Big Mac

double burger

After Maurice (Mac) (1902-1971) and Richard (Dick) McDonald (1909-1998).

In 1940, the McDonald brothers opened a drive-in restaurant on the corner of 14th Street and E Street in San Bernardino, about sixty miles east of Los Angeles. By the mid-1940s, this place had become a popular hangout for young people.

The 20-person staff served customers in 125 parking spaces. The brothers then had twenty-five dishes on the menu, including pork and beef sandwiches and lean pork ribs, grilled and served with chips. Annual sales exceeded $200,000.

In 1948 they had to make adjustments under pressure from the competition. They transformed the kitchen for large-scale production. They replaced the grill with two double-sized ones.

They did away with the china and cutlery and replaced them with paper bags and plates, making the dishwasher obsolete. The price list contained no more than nine things: a hamburger, a cheeseburger, three types of soda, milk, coffee, fries, and pie.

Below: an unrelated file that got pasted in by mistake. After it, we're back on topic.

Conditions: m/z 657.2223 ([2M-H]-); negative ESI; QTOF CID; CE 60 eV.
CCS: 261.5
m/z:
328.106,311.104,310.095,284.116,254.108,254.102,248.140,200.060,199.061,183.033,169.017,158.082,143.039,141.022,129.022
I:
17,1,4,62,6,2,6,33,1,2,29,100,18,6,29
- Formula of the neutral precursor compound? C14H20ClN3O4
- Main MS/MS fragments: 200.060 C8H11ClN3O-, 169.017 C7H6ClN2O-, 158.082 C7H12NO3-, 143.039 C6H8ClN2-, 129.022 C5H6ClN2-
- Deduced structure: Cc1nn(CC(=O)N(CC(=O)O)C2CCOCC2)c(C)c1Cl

They made the hamburger slices five grams lighter (from 50 to 45 g), but halved the price, from 30 to 15 cents. They also limited the choice of perks and only served burgers with ketchup, mustard, onions and two pickles. The two brothers called the concept Speedy Service System.

It became a huge success. In 1961, they sold their "system" to Ray Kroc, a milkshake mixer salesman who spread the unusual type of restaurant around the world.

Dick later stated that he never regretted his decision: "I would have ended up behind a desk on the thirtieth floor of a skyscraper, with a set of stomach ulcers and surrounded by eight lawyers puzzling over my tax returns."

> (see also The Crown on the Brand)